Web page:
[Aleksandr Solzhenitsyn] Архипелаг ГУЛАГ Arhipelag GULAG 1918 1956 [werecats Book] Kindle ePUB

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Defenseless endured great brutality and degradation The Gulag Archipelago 1918–1956 a grisly indictment of a regime fashioned here into a veritable literary miracle has now been updated with a new introduction that includes the fall of the Soviet Union and Solzhenitsyn's move back to Russia. This is a wonderful book but like many Russian authors Solzhenitsyn goes on too long too often and all the excess verbiage takes away rat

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Архипелаг ГУЛАГ Arhipelag GULAG 1918 1956

Drawing on his own incarceration and exile as well as on evidence from than 200 fellow prisoners and Soviet archives Aleksandr I Solzhenitsyn reveals the entire apparatus of Soviet repression the state within the state that ruled all powerfully Through truly Shakespearean portraits of its vict. Solzhenitsyn systematically goes through the horrors of the Soviet slave labour camps one of the blackest chapters in world history I rea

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Ims men women and children we encounter secret police operations labor camps and prisons; the uprooting or extermination of whole populations the welcome that awaited Russian soldiers who had been German prisoners of war Yet we also witness the astounding moral courage of the incorruptible who. I began ploughing through this book in the dreary and climacteric era of my workplace coming of age A uickly promoted amateur in a world


10 thoughts on “Архипелаг ГУЛАГ Arhipelag GULAG 1918 1956

  1. says:

    Solzhenitsyn systematically goes through the horrors of the Soviet slave labour camps one of the blackest chapters in world history I read this book as a teenager not long after it came out and I was appalled that my parents had presented the Soviet Union as anything other than a monstrosity For some reason leftist people wouldn't properly admit it for a long time I still can't uite understand why If you feel any shadow of sympathy for So

  2. says:

    I can not in clear conscience say that I really like a book about Soviet Gulags To be honest I repeatedly reached my limit of emotional energy The story of any one of the 20 million people directly affected would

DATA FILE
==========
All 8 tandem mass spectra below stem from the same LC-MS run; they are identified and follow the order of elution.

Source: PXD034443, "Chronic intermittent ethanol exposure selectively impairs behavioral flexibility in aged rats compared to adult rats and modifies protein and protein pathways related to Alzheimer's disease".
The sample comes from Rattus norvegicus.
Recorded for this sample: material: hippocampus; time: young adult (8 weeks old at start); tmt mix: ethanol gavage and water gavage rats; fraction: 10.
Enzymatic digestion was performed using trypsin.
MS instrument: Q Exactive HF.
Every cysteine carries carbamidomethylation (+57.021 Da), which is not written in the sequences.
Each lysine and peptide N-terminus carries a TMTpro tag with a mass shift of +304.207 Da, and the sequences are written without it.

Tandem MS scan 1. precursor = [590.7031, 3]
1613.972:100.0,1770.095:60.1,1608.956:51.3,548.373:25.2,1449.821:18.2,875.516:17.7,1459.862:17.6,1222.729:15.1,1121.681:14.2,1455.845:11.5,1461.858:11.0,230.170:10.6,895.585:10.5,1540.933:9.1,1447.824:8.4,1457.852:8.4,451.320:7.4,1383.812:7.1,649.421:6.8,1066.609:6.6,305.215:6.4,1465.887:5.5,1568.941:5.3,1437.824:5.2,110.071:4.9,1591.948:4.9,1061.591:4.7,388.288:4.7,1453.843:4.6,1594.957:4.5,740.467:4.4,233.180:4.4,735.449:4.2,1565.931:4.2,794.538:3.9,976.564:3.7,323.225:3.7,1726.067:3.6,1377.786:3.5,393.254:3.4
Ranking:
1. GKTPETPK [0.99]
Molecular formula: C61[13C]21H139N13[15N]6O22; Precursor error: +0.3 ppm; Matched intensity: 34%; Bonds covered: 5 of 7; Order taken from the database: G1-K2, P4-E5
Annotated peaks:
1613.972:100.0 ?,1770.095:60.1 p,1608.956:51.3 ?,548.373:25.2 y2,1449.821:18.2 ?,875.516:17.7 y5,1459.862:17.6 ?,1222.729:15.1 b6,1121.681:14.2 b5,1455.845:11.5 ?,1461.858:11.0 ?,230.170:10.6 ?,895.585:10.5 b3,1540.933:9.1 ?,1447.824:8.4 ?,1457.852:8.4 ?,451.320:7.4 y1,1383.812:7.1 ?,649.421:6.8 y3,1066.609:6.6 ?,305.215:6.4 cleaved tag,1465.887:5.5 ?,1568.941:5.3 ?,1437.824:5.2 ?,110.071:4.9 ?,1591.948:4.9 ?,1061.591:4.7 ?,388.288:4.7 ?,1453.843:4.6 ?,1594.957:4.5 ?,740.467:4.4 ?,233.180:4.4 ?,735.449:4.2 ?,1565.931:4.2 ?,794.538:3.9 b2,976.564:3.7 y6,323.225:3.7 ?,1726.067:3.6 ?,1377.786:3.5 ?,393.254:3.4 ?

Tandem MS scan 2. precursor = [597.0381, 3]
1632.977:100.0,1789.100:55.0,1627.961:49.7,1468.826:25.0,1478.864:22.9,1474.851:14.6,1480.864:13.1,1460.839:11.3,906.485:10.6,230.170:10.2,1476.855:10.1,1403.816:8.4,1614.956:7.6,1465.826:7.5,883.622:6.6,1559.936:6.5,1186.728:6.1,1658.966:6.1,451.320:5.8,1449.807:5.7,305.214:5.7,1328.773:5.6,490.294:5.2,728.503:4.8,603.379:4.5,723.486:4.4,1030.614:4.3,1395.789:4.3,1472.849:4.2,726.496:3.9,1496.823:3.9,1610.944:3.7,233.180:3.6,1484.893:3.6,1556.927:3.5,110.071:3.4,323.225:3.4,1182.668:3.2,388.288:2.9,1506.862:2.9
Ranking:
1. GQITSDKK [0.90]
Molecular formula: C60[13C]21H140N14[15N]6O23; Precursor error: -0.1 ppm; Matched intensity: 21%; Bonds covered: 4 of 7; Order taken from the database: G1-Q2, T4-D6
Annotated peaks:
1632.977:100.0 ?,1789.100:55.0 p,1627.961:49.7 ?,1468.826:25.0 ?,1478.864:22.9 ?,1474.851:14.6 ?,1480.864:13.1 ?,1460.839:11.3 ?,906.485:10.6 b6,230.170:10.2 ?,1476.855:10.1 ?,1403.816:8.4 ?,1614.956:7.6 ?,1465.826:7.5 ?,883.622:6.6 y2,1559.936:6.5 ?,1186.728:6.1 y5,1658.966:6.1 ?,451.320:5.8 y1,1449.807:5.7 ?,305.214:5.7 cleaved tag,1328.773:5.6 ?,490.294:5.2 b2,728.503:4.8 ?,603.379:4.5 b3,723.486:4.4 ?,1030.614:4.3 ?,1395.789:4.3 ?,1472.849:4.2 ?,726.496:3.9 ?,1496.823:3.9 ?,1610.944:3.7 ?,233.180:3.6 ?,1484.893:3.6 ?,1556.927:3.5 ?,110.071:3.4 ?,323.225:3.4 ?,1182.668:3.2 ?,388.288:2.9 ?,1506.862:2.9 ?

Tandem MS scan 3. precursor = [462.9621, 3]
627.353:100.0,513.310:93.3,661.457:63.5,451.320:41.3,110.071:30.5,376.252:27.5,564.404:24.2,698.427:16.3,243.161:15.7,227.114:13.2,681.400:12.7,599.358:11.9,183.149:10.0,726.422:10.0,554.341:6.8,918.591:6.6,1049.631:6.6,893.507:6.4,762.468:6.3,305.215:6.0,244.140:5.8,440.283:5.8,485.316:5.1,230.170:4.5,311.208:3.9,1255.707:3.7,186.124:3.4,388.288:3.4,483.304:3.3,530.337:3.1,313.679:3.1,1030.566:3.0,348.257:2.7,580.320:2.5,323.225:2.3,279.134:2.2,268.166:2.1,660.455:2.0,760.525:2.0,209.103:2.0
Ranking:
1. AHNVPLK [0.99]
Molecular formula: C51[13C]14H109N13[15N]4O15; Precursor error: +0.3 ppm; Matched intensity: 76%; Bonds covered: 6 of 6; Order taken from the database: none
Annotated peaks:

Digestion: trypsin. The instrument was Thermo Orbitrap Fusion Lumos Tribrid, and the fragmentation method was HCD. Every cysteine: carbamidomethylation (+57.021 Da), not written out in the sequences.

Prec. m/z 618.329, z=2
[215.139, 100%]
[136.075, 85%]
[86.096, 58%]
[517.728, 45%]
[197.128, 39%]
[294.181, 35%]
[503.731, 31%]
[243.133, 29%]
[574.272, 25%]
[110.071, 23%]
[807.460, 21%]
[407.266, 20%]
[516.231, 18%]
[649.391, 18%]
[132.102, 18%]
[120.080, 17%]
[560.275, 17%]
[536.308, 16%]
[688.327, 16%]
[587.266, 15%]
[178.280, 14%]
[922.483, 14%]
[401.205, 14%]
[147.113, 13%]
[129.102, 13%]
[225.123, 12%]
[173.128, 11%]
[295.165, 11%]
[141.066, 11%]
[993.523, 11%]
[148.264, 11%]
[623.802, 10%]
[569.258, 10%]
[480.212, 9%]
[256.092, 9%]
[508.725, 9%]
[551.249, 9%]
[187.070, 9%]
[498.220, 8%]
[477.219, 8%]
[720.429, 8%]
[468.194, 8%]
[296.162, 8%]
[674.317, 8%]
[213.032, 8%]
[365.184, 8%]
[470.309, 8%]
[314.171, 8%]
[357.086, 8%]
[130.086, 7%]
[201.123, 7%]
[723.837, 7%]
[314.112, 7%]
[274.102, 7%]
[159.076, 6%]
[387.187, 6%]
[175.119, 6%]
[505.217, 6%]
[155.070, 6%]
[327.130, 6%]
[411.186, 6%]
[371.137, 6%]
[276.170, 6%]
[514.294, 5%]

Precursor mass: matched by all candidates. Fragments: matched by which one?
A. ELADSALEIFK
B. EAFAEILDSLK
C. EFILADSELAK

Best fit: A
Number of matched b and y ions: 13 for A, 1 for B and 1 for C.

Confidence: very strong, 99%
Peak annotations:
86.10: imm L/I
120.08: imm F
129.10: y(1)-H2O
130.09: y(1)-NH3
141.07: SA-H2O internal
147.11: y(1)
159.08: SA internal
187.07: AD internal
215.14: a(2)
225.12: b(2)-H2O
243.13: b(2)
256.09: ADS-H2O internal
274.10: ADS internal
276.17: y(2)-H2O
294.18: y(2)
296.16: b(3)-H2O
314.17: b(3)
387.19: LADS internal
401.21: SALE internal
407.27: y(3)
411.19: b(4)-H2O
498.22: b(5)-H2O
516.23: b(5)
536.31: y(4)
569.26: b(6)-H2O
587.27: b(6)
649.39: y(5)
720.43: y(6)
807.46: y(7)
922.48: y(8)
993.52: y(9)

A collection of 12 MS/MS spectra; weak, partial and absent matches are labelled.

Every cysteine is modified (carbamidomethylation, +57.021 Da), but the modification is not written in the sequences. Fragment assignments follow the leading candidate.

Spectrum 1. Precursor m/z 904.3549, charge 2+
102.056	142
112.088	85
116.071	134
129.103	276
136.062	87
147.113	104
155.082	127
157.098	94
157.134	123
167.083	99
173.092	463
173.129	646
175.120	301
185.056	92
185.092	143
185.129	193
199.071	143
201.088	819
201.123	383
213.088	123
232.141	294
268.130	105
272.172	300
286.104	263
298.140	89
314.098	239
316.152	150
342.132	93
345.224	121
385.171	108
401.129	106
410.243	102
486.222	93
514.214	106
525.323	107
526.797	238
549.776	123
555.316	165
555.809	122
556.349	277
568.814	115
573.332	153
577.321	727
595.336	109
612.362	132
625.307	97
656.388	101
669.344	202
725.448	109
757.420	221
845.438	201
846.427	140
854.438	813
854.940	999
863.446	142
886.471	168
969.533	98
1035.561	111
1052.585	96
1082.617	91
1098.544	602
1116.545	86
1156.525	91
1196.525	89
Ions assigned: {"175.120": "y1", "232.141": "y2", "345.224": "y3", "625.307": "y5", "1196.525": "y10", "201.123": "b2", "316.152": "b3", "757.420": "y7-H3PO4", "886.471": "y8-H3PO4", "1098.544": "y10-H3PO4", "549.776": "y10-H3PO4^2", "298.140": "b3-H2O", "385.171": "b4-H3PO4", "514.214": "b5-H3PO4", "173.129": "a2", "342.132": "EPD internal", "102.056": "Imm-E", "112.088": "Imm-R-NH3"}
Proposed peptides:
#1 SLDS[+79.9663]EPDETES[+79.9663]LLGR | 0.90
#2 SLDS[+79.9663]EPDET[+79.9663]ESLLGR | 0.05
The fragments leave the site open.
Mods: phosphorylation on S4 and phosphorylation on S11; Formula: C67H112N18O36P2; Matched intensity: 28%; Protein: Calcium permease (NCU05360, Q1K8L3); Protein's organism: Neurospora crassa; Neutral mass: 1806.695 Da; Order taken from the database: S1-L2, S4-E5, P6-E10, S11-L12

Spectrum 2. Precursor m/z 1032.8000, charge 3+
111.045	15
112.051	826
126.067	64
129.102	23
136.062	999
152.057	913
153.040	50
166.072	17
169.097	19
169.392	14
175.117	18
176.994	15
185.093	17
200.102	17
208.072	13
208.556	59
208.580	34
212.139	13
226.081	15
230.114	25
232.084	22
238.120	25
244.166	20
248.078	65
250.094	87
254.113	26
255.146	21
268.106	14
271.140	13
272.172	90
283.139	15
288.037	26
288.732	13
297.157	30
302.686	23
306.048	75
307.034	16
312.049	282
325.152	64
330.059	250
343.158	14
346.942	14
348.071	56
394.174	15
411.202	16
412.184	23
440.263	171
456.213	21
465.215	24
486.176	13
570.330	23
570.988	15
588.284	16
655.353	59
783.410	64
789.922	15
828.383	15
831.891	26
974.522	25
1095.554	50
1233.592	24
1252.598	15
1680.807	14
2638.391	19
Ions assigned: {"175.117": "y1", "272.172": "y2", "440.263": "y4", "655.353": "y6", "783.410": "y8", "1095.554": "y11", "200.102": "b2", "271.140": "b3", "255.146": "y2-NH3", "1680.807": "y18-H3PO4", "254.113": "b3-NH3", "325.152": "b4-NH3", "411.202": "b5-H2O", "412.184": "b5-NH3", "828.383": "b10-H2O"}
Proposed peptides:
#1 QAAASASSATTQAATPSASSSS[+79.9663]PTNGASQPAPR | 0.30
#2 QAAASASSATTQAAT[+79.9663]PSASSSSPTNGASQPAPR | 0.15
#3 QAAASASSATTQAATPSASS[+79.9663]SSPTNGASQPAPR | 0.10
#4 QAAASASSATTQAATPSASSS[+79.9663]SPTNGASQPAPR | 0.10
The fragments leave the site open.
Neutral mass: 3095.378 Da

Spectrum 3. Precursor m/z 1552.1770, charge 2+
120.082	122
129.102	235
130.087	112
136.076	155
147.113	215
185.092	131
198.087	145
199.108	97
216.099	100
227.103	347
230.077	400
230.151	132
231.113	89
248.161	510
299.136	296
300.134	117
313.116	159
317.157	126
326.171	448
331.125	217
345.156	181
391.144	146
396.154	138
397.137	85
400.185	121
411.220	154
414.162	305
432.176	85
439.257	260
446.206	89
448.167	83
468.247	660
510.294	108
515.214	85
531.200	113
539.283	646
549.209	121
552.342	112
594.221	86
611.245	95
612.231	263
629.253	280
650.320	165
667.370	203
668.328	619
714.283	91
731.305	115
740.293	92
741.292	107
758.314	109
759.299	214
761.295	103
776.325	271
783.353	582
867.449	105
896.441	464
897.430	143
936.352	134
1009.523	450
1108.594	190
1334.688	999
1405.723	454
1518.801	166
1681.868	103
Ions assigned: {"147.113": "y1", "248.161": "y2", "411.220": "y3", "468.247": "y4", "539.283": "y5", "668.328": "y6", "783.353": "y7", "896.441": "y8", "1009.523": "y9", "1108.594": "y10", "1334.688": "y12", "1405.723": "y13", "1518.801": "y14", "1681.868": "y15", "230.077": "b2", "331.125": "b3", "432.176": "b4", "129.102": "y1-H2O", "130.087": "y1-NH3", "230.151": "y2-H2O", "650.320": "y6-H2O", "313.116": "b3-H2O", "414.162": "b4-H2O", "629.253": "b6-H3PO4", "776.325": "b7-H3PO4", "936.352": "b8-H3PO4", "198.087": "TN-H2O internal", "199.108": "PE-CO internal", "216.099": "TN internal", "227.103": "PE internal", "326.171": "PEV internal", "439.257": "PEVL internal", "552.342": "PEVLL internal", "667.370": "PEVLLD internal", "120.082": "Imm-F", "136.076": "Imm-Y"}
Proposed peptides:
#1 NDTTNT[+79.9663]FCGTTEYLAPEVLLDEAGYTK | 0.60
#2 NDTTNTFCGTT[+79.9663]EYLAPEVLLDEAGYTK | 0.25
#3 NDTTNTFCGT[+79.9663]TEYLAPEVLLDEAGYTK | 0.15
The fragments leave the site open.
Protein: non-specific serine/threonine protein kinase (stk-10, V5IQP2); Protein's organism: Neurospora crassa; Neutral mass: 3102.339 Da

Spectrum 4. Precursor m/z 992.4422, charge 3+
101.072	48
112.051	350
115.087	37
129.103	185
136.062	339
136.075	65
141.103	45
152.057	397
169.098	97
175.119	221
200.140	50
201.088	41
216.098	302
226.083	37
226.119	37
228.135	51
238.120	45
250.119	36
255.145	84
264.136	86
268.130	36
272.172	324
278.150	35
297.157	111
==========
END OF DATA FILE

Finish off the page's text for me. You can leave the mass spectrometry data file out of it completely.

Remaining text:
3. says:

    I read this in 1974 in a bad situation in my life This put a bad situation in America in a totally new light I wish Americans would l

  4. says:

    I began ploughing through this book in the dreary and climacteric era of my workplace coming of age A uickly promoted amateur in a world of pros I was fast falling out of my depth and the deft irony of this book’s prose was no match for my witlessness This book probably acted as one of its precipitants Who knows?But three years later recuperating from the last of my fatal plummets I met Fred Fred was a disproportionat

  5. says:

    Given its historical importance I fully expected that The Gulag Archipelago would be a lofty read What I didn't expect was that it wo

  6. says:

    One of my all time favoritesOne of the accounts from the book that still makes me laugh you read that right though I shouldn't really isA political meeting was going on with about 1000 2000 people present in the hall somewh

  7. says:

    “Each of us is a center of the Universe and that Universe is shattered when they hiss at you “You are under arrest” So Solzhenitsyn’s journey into the gulag began in 1945 where he spent eight years This is a personal history by a survivor of the false arrest the long prison sentence the brutal dehumanizing treatment that sends shiver

  8. says:

    A bleak and unremittingly grim account of the gulags between 1918 and 1956 narrative history rather than Solzhenitsyn’s usual litera

  9. says:

    This is a wonderful book but like many Russian authors Solzhenitsyn goes on too long too often and all the excess verbiage takes away rather than adds to the enjoyment and understanding of the book However this does not mean that some idiot librarian has the right to decide that all seven I think it was 7 volumes of the book should be divided willy nilly into just three volumes So The Gulag Archipelago 1918 19

  10. says:

    I view people that cling to the tenets of communism the same way I view Holocaust deniers From the Bolsheviks of 1917 to the turmoil in Venezuela of 2017; Communism is as Churchill said; the eual sharing of misery The pages of Solzhenitsyn’s Nobel Prize winning masterpiece are full of misery Solzhenitsyn paints a pict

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